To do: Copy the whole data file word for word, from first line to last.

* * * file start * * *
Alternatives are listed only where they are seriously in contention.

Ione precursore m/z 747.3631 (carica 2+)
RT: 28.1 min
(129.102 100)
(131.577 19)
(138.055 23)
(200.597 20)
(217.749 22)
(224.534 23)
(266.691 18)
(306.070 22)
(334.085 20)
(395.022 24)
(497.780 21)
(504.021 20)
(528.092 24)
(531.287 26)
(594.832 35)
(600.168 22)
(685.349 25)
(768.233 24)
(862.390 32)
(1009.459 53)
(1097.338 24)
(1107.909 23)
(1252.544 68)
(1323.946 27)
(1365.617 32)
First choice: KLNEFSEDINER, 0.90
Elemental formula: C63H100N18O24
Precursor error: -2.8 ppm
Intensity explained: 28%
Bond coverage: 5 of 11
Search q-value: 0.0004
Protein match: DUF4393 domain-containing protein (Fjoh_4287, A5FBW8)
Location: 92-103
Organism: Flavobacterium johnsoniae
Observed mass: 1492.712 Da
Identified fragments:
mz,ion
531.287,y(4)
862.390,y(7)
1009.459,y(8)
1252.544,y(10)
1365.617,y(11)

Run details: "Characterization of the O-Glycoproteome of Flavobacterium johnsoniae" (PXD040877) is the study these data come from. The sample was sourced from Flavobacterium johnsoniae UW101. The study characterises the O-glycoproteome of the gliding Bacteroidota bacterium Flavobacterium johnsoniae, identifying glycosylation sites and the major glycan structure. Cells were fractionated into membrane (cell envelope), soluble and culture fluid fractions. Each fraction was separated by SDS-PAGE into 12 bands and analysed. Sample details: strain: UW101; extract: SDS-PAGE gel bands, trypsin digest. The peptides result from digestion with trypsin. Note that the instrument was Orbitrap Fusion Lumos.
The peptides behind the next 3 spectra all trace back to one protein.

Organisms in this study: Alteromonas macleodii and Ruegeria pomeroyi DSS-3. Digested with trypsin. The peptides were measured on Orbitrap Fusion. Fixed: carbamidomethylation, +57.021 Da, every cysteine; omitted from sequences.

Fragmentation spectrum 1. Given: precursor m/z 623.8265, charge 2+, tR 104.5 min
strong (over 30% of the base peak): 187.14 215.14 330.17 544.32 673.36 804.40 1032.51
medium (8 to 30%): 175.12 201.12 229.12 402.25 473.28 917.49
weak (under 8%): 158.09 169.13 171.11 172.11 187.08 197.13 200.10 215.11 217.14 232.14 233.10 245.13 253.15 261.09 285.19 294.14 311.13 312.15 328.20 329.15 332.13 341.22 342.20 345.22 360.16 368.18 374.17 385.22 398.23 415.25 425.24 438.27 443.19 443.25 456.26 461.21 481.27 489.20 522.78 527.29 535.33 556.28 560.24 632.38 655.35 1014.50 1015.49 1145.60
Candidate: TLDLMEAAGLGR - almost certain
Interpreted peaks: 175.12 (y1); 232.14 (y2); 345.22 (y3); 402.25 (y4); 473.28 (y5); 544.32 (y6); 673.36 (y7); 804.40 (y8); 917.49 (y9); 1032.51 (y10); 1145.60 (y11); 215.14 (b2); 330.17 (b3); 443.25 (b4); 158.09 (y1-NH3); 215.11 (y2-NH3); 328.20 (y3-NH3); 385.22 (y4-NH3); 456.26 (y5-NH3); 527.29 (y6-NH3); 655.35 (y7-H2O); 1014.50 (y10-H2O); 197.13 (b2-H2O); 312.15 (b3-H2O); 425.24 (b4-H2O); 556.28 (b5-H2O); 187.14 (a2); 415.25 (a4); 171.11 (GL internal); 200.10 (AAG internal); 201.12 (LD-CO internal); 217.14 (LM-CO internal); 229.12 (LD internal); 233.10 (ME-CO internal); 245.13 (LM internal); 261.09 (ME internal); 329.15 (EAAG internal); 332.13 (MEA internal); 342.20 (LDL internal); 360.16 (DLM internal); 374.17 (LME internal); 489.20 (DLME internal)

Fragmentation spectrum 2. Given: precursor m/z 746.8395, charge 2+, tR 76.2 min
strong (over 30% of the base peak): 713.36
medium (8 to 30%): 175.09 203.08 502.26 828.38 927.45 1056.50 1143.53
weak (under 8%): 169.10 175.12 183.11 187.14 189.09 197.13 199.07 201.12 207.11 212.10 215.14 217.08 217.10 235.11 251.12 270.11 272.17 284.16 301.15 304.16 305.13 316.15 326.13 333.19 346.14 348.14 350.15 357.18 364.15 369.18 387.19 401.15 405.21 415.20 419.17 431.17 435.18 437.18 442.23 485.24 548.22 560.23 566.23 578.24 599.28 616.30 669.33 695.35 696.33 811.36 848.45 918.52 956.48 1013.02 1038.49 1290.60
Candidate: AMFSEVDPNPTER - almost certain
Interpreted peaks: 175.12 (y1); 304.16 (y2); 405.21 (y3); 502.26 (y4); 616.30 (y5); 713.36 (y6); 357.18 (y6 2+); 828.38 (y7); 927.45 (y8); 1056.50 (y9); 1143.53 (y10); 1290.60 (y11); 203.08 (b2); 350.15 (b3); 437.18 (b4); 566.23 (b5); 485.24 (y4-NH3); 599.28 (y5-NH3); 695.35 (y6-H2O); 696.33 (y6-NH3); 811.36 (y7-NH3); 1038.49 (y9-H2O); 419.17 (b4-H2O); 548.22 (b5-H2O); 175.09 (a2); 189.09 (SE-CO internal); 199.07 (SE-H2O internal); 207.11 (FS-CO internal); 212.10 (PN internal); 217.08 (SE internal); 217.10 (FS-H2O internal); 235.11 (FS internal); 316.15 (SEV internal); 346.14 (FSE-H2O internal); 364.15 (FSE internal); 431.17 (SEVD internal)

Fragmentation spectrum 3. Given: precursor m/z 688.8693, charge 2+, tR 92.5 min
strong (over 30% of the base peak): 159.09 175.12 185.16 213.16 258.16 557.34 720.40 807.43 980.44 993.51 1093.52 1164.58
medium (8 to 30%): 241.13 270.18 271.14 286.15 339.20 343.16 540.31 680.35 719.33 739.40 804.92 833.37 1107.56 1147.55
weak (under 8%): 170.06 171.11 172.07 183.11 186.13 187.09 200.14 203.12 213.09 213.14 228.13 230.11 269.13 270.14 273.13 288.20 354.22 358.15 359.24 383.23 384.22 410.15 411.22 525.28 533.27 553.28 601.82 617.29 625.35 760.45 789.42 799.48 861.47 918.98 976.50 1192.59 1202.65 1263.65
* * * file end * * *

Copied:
Alternatives are listed only where they are seriously in contention.

Ione precursore m/z 747.3631 (carica 2+)
RT: 28.1 min
(129.102 100)
(131.577 19)
(138.055 23)
(200.597 20)
(217.749 22)
(224.534 23)
(266.691 18)
(306.070 22)
(334.085 20)
(395.022 24)
(497.780 21)
(504.021 20)
(528.092 24)
(531.287 26)
(594.832 35)
(600.168 22)
(685.349 25)
(768.233 24)
(862.390 32)
(1009.459 53)
(1097.338 24)
(1107.909 23)
(1252.544 68)
(1323.946 27)
(1365.617 32)
First choice: KLNEFSEDINER, 0.90
Elemental formula: C63H100N18O24
Precursor error: -2.8 ppm
Intensity explained: 28%
Bond coverage: 5 of 11
Search q-value: 0.0004
Protein match: DUF4393 domain-containing protein (Fjoh_4287, A5FBW8)
Location: 92-103
Organism: Flavobacterium johnsoniae
Observed mass: 1492.712 Da
Identified fragments:
mz,ion
531.287,y(4)
862.390,y(7)
1009.459,y(8)
1252.544,y(10)
1365.617,y(11)

Run details: "Characterization of the O-Glycoproteome of Flavobacterium johnsoniae" (PXD040877) is the study these data come from. The sample was sourced from Flavobacterium johnsoniae UW101. The study characterises the O-glycoproteome of the gliding Bacteroidota bacterium Flavobacterium johnsoniae, identifying glycosylation sites and the major glycan structure. Cells were fractionated into membrane (cell envelope), soluble and culture fluid fractions. Each fraction was separated by SDS-PAGE into 12 bands and analysed. Sample details: strain: UW101; extract: SDS-PAGE gel bands, trypsin digest. The peptides result from digestion with trypsin. Note that the instrument was Orbitrap Fusion Lumos.
The peptides behind the next 3 spectra all trace back to one protein.

Organisms in this study: Alteromonas macleodii and Ruegeria pomeroyi DSS-3. Digested with trypsin. The peptides were measured on Orbitrap Fusion. Fixed: carbamidomethylation, +57.021 Da, every cysteine; omitted from sequences.

Fragmentation spectrum 1. Given: precursor m/z 623.8265, charge 2+, tR 104.5 min
strong (over 30% of the base peak): 187.14 215.14 330.17 544.32 673.36 804.40 1032.51
medium (8 to 30%): 175.12 201.12 229.12 402.25 473.28 917.49
weak (under 8%): 158.09 169.13 171.11 172.11 187.08 197.13 200.10 215.11 217.14 232.14 233.10 245.13 253.15 261.09 285.19 294.14 311.13 312.15 328.20 329.15 332.13 341.22 342.20 345.22 360.16 368.18 374.17 385.22 398.23 415.25 425.24 438.27 443.19 443.25 456.26 461.21 481.27 489.20 522.78 527.29 535.33 556.28 560.24 632.38 655.35 1014.50 1015.49 1145.60
Candidate: TLDLMEAAGLGR - almost certain
Interpreted peaks: 175.12 (y1); 232.14 (y2); 345.22 (y3); 402.25 (y4); 473.28 (y5); 544.32 (y6); 673.36 (y7); 804.40 (y8); 917.49 (y9); 1032.51 (y10); 1145.60 (y11); 215.14 (b2); 330.17 (b3); 443.25 (b4); 158.09 (y1-NH3); 215.11 (y2-NH3); 328.20 (y3-NH3); 385.22 (y4-NH3); 456.26 (y5-NH3); 527.29 (y6-NH3); 655.35 (y7-H2O); 1014.50 (y10-H2O); 197.13 (b2-H2O); 312.15 (b3-H2O); 425.24 (b4-H2O); 556.28 (b5-H2O); 187.14 (a2); 415.25 (a4); 171.11 (GL internal); 200.10 (AAG internal); 201.12 (LD-CO internal); 217.14 (LM-CO internal); 229.12 (LD internal); 233.10 (ME-CO internal); 245.13 (LM internal); 261.09 (ME internal); 329.15 (EAAG internal); 332.13 (MEA internal); 342.20 (LDL internal); 360.16 (DLM internal); 374.17 (LME internal); 489.20 (DLME internal)

Fragmentation spectrum 2. Given: precursor m/z 746.8395, charge 2+, tR 76.2 min
strong (over 30% of the base peak): 713.36
medium (8 to 30%): 175.09 203.08 502.26 828.38 927.45 1056.50 1143.53
weak (under 8%): 169.10 175.12 183.11 187.14 189.09 197.13 199.07 201.12 207.11 212.10 215.14 217.08 217.10 235.11 251.12 270.11 272.17 284.16 301.15 304.16 305.13 316.15 326.13 333.19 346.14 348.14 350.15 357.18 364.15 369.18 387.19 401.15 405.21 415.20 419.17 431.17 435.18 437.18 442.23 485.24 548.22 560.23 566.23 578.24 599.28 616.30 669.33 695.35 696.33 811.36 848.45 918.52 956.48 1013.02 1038.49 1290.60
Candidate: AMFSEVDPNPTER - almost certain
Interpreted peaks: 175.12 (y1); 304.16 (y2); 405.21 (y3); 502.26 (y4); 616.30 (y5); 713.36 (y6); 357.18 (y6 2+); 828.38 (y7); 927.45 (y8); 1056.50 (y9); 1143.53 (y10); 1290.60 (y11); 203.08 (b2); 350.15 (b3); 437.18 (b4); 566.23 (b5); 485.24 (y4-NH3); 599.28 (y5-NH3); 695.35 (y6-H2O); 696.33 (y6-NH3); 811.36 (y7-NH3); 1038.49 (y9-H2O); 419.17 (b4-H2O); 548.22 (b5-H2O); 175.09 (a2); 189.09 (SE-CO internal); 199.07 (SE-H2O internal); 207.11 (FS-CO internal); 212.10 (PN internal); 217.08 (SE internal); 217.10 (FS-H2O internal); 235.11 (FS internal); 316.15 (SEV internal); 346.14 (FSE-H2O internal); 364.15 (FSE internal); 431.17 (SEVD internal)

Fragmentation spectrum 3. Given: precursor m/z 688.8693, charge 2+, tR 92.5 min
strong (over 30% of the base peak): 159.09 175.12 185.16 213.16 258.16 557.34 720.40 807.43 980.44 993.51 1093.52 1164.58
medium (8 to 30%): 241.13 270.18 271.14 286.15 339.20 343.16 540.31 680.35 719.33 739.40 804.92 833.37 1107.56 1147.55
weak (under 8%): 170.06 171.11 172.07 183.11 186.13 187.09 200.14 203.12 213.09 213.14 228.13 230.11 269.13 270.14 273.13 288.20 354.22 358.15 359.24 383.23 384.22 410.15 411.22 525.28 533.27 553.28 601.82 617.29 625.35 760.45 789.42 799.48 861.47 918.98 976.50 1192.59 1202.65 1263.65